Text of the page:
The loss of a loved one is difficult and will often leave family and friends with many questions about what to do next. In Texas, you have up to 4 years to probate an estate and have an executor or an administrator appointed. See this Checklist for things that the family can take care of to help protect themselves and their loved one’s estate while they begin the grieving process.

What is Probate?

Probate is the Texas court process wherein the estate of a decedent,the person who has died, is administered. Probate can take place when there is a Will and when there is no Will. Generally, the Texas probate process involves:

·       Filing an application with the appropriate court;

·       Having a hearing where an executor or administrator is appointed to manage the estate;

·       Giving the appropriate notice to beneficiaries and creditors;

·       Identifying and collecting the decedent’s assets;

·       Preparing an inventory of estate assets and filing it with the court;

·       Liquidating liabilities;

·       Paying necessary taxes; and

·       Distributing property to beneficiaries.

These activities are carried out by the executor or administrator of the estate, usually under the supervision of the probate court or other court of appropriate jurisdiction and, in most cases, with the guidance of a probate lawyer.

Will I Have to go Through Probate?

Not every estate will need to go through probate. An estate might need to go forward with a probate process when there are assets, such as real estate and bank accounts, that need to be transferred to beneficiaries, when there is debt that needs to be settled, and/or there is business that needs to be finalized. There are several types of probate Texas. Each type of probate has different pros and cons and not every estate will qualify for each type of probate. It is important to get advice from an attorney who has experience with probate and help you navigate through the seemingly complicated waters.

Types of Probate in Texas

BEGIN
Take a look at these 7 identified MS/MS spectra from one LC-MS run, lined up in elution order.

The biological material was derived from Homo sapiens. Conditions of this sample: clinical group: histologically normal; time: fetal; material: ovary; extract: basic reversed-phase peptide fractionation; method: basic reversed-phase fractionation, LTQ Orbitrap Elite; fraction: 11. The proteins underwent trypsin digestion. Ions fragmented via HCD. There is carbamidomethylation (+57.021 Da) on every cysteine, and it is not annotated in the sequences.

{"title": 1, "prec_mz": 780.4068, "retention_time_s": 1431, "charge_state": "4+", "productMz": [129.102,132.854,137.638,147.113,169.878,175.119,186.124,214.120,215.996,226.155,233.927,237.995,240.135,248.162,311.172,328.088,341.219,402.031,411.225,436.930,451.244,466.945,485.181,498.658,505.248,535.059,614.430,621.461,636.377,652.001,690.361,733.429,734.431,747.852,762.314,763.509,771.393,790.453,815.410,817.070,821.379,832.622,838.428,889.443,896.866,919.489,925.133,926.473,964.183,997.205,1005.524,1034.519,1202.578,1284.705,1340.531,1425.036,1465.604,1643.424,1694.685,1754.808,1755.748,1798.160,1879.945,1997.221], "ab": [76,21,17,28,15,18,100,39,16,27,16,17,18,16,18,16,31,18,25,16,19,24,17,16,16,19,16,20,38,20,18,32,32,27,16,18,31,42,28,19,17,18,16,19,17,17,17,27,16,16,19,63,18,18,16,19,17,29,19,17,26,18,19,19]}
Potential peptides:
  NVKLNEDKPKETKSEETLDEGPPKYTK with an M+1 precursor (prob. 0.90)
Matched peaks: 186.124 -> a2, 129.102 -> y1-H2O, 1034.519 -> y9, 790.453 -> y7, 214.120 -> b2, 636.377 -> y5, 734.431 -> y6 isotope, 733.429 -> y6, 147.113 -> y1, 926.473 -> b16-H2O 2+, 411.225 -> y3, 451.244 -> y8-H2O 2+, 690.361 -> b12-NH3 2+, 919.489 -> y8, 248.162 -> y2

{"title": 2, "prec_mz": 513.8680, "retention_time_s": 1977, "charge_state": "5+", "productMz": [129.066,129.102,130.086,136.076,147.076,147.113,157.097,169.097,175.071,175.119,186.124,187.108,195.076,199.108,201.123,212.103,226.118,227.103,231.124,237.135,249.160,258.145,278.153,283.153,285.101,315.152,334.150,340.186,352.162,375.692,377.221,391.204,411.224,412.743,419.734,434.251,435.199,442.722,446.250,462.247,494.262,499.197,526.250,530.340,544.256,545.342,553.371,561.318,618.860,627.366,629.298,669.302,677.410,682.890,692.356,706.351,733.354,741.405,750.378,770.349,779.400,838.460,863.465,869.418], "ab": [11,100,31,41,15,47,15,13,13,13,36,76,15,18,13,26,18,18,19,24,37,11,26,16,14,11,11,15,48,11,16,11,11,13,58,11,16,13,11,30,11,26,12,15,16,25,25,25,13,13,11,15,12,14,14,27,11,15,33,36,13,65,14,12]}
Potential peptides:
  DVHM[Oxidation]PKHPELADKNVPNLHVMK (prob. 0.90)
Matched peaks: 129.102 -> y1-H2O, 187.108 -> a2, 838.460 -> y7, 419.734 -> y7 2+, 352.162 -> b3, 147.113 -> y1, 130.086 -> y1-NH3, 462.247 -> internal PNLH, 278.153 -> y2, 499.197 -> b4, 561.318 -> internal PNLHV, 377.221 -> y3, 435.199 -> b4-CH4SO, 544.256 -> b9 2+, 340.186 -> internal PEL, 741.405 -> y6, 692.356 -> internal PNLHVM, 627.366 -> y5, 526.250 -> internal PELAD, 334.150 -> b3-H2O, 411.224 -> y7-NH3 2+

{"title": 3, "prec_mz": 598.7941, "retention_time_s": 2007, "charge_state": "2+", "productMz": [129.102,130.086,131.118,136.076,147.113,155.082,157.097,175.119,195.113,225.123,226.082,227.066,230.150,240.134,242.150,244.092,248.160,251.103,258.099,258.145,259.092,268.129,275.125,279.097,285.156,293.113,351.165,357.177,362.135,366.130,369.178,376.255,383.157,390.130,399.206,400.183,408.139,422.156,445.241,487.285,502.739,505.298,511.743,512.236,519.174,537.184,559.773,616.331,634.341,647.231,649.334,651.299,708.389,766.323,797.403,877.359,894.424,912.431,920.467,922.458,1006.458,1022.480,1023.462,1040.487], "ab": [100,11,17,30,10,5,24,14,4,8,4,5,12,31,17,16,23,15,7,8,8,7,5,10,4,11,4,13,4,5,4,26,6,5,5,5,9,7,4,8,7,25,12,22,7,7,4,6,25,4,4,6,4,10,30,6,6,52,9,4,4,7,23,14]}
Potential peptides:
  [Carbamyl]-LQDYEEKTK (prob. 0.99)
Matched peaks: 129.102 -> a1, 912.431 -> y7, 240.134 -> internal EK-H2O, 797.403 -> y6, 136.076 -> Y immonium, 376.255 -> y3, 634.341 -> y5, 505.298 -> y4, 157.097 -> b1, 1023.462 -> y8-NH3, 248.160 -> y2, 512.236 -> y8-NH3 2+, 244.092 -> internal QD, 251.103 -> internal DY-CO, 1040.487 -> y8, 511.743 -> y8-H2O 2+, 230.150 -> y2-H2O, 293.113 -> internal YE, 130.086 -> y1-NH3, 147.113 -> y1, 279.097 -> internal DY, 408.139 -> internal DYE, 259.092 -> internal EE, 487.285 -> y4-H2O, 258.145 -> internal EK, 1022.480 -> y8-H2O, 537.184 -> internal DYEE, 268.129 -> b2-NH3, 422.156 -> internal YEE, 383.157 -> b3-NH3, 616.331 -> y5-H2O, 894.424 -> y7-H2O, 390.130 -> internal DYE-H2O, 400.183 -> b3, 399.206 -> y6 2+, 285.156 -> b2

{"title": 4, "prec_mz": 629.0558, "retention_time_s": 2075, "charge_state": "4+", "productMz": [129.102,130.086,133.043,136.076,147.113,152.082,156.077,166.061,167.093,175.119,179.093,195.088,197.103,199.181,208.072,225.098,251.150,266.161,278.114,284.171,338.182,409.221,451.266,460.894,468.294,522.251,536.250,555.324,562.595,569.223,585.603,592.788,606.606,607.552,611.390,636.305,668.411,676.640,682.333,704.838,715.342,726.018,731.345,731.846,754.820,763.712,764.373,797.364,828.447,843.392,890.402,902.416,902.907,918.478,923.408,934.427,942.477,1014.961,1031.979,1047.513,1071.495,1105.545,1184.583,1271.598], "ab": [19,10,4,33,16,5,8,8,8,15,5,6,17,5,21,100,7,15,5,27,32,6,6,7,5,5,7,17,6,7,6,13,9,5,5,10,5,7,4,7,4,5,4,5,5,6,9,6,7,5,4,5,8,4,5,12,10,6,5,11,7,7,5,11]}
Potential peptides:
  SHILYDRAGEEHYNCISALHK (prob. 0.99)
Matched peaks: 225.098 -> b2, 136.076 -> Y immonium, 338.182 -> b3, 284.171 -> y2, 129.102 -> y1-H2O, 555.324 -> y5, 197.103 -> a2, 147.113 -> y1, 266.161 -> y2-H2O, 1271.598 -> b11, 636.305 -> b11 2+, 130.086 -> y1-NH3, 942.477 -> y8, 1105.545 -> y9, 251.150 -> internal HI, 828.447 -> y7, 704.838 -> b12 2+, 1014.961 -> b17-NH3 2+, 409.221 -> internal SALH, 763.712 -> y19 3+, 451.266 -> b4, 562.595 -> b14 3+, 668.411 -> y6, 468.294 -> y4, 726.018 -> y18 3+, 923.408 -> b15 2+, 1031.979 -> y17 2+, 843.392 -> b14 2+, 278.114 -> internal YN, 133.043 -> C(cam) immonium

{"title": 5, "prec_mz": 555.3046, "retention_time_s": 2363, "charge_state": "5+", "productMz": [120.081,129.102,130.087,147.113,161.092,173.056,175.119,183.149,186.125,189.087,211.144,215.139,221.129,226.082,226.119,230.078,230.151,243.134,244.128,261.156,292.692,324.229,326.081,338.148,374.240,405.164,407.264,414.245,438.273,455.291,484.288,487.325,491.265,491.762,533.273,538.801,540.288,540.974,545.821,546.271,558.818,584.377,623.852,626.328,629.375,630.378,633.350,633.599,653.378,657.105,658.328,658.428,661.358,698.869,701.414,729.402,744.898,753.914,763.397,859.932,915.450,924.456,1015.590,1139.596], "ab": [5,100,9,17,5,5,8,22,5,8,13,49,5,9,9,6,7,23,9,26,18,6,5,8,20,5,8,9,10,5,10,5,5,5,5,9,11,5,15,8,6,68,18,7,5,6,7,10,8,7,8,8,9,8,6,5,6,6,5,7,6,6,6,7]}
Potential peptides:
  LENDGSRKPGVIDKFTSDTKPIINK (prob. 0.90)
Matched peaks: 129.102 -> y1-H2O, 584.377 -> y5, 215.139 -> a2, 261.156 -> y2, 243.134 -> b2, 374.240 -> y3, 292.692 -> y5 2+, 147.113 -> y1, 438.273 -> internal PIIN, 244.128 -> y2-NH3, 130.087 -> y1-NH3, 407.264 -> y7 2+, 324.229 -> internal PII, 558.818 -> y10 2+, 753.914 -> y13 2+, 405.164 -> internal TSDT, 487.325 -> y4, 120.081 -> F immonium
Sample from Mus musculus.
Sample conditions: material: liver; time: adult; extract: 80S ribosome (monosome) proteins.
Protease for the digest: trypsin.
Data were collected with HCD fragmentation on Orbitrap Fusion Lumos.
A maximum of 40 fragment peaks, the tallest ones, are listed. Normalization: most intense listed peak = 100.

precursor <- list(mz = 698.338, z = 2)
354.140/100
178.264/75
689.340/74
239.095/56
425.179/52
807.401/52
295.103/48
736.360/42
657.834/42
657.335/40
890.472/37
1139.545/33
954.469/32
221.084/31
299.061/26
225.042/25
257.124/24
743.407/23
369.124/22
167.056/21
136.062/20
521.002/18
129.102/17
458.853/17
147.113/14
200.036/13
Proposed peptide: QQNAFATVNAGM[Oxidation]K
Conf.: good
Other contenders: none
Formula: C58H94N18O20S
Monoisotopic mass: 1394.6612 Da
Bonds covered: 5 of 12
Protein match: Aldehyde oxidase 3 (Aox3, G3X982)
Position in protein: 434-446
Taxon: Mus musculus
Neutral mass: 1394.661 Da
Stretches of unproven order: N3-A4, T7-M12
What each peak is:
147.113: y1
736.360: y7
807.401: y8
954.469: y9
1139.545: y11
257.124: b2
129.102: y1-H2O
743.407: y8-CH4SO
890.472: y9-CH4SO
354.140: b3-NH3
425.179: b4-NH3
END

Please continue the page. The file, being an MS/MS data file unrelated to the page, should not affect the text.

Independent Administration

Independent administration in Texas is where an executor or an administrator is appointed to administrate the estate. This probate type is free of court control, for the most part.

Dependent Administration

Dependent administration in Texas is where an executor or an administrator is appointed to administrate the estate. This type of probate is largely controlled by the court and the court will require approval for most of the executor or administrator's actions.


Heirship is the process where the court will judicially determine the decedent's heirs at law. This process can be used for decedents who died without a will, decedents who died with a will that did not deal with all the decedent's property, and decedents who have been dead for more than 4 years.

Muniment of Title

Muniment of title is a type of probate where an executor is not appointed and there is no administration of the estate. This type of probate is only available to estates that have a will, 4 years have not passed since the decedent's death, and there are not debts that are not secured.

Small Estate Affidavit

Small estate affidavits are used for estates where the estate owns property that is valued at less than $75,000.00 and the decedent did not have a will or it has been more than 4 years after the decedent's death.